I am a law student at Columbia Law School. I love conversing with interesting students and learning from them. That's why I love being a tutor! I graduated from the University of Chicago in 2015 with degrees in Economics and Political Science. I spent most of 2015-2016 travelling around the world. I have been to over twenty countries and four continents. My goal is to visit as many as I can! I am willing to tutor a variety of subjects to a variety of students. This includes test prep for both ACT/SAT and LSAT!
Education & Certification
Undergraduate Degree: University of Chicago - Bachelors, Economics, Political Science
Graduate Degree: Columbia Law School - Current Grad Student, J.D.
Reading, Travel, Golf, International Politics, Philosophy
AP US History
College Level American History
High School Business
High School Economics
High School Level American History
Mandarin Chinese 1
Q & A
What is your teaching philosophy?
I encourage my students to ask questions and engage in discussion. Not only will they learn from me, but I will learn from them their learning style and insights. Talking is key to learning especially in subjects like English and Social Studies.
What might you do in a typical first session with a student?
Gauge their interests and strengths and weaknesses. Obviously we will need to tackle all areas but getting a good sense of what type of learner they are will be crucial to future success.
How can you help a student become an independent learner?
Find subjects that they are interested in. I have learned from experience that the best students in each subject are those often most interested in that subject. Obviously other subjects need not be neglected but being personally motivated requires interest. I hope to help all my students be interested in all subjects that I teach.
How would you help a student stay motivated?
I am a strong believer in positive reinforcement. There is no need to admonish or pressure students if their results are coming back positive. It is much easier to keep a good student on track than it is to push a bad student on track. If you are with Varsity Tutors you are probably at least personally motivated, so my job is easy from there on out!
If a student has difficulty learning a skill or concept, what would you do?
Ask them questions as to why they find it difficult. There are more than a few ways to learn a subject and I will try to find more ways to bring the knowledge to them.
How do you help students who are struggling with reading comprehension?
I find the biggest struggle with reading comprehension is the type of passages that are being read. Often they are boring, but that doesn't need to be the case. There are ways to make boring passages engaging and thoughtful, such as pointing out interesting excerpts and overall conclusions that blend into everyday life.
What strategies have you found to be most successful when you start to work with a student?
Discussion, find out their interests, what type of subjects they find fascinating, what makes them ask questions. Asking questions is the key to learning and the more questions from them, the better the teacher I become.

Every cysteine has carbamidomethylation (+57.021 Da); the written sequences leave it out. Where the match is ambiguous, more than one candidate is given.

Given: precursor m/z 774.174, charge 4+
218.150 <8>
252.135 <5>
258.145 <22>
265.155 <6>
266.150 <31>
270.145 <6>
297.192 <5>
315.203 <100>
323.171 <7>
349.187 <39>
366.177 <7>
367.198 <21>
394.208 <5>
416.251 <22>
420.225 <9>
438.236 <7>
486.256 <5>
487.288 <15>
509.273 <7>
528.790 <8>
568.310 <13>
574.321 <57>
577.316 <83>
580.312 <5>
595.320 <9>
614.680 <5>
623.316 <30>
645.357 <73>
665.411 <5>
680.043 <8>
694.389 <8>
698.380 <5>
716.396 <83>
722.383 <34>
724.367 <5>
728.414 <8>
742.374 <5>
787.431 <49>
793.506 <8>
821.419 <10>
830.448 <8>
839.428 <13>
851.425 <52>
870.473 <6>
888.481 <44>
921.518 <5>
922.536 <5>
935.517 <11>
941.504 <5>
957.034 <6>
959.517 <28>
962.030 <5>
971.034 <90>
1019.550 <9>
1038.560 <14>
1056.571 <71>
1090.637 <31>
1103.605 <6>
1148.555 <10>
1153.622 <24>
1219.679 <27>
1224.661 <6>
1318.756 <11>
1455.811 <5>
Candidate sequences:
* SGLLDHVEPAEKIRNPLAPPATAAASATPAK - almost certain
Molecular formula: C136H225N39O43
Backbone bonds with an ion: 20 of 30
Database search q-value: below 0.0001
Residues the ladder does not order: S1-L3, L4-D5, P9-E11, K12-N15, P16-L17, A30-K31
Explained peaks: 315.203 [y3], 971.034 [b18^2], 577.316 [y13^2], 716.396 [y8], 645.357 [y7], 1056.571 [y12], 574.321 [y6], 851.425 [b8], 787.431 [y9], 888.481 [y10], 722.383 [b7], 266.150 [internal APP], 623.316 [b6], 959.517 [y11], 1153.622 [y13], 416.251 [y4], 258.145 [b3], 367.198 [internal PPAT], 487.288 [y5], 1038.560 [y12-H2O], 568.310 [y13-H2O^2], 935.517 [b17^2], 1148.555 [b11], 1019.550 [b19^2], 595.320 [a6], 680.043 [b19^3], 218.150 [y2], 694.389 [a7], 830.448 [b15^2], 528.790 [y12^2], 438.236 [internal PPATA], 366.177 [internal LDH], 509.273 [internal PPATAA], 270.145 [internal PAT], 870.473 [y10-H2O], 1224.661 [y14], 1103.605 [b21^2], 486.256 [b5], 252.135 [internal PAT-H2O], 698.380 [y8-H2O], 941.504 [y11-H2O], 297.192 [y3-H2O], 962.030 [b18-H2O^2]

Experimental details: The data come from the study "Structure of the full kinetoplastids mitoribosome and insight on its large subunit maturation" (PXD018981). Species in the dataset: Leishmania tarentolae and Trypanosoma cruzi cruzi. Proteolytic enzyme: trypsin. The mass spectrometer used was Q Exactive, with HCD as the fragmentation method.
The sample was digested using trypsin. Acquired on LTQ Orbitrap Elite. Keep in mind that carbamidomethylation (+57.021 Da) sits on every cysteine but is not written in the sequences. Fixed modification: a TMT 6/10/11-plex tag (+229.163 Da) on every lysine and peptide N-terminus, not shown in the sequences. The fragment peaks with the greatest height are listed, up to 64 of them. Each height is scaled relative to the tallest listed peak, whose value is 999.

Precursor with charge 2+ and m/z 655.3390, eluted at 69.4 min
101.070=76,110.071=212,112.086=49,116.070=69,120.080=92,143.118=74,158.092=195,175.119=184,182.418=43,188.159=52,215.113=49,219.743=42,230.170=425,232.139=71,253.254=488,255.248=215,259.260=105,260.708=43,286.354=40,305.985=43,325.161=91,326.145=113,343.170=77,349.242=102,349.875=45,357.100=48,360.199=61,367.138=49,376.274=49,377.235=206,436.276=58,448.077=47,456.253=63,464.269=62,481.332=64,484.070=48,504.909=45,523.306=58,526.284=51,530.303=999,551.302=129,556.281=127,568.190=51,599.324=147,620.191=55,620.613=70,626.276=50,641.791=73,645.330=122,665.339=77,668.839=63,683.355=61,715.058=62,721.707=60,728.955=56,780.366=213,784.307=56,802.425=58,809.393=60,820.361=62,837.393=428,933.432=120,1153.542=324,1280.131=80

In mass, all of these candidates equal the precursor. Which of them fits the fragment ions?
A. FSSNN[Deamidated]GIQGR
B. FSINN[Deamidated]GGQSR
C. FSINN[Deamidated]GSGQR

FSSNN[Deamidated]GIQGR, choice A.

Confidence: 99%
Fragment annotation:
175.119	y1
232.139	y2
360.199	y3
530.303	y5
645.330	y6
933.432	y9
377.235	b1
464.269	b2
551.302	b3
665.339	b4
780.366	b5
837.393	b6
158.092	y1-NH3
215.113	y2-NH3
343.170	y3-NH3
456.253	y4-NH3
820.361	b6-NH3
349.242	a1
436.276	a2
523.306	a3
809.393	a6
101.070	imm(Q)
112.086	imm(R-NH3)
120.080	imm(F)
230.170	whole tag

How would you help a student get excited/engaged with a subject that they are struggling in?
I always try to connect subjects to real life. If a student is struggling in math, we can put away the pen and paper and look for real-world applications of math to the areas they are struggling in. The same applies to English and Social Studies, not all subjects are compelling and I understand that. Being able to understand their real-life effects and consequences may motivate students to achieve more.
What techniques would you use to be sure that a student understands the material?
I do believe in testing/quizzing students. But there are a variety of ways to test that material, from pencil/paper tests to oral exams. Being able to talk intelligently about a subject is just as good as being able to answer a multiple choice question. Essay writing is also crucial.
How do you build a student's confidence in a subject?
Building confidence comes at one's own pace. Eventually I would ask my students to explain the subject to me. Being able to teach a subject to others is key to mastering a subject. Confidence comes from being able to speak concisely and directly about a subject.
How do you evaluate a student's needs?
The obvious ones are there in that they would ask me if they need help. But I would also try to be in tune with how familiar they are with the subjects I am teaching them. It is not difficult to spot frustration.
How do you adapt your tutoring to the student's needs?
Again this comes back to a discourse with the student. If they are inattentive, there are always other methods of teaching to make the subject more engaging. If they are struggling with a subject they are interested in, then the issue is not motivation but something else. It is a constant give and take.
What types of materials do you typically use during a tutoring session?
Pencil/paper, books, I also think the internet is a great tool to use especially in the modern world. I have no problem with looking up interesting facts or methods from Google.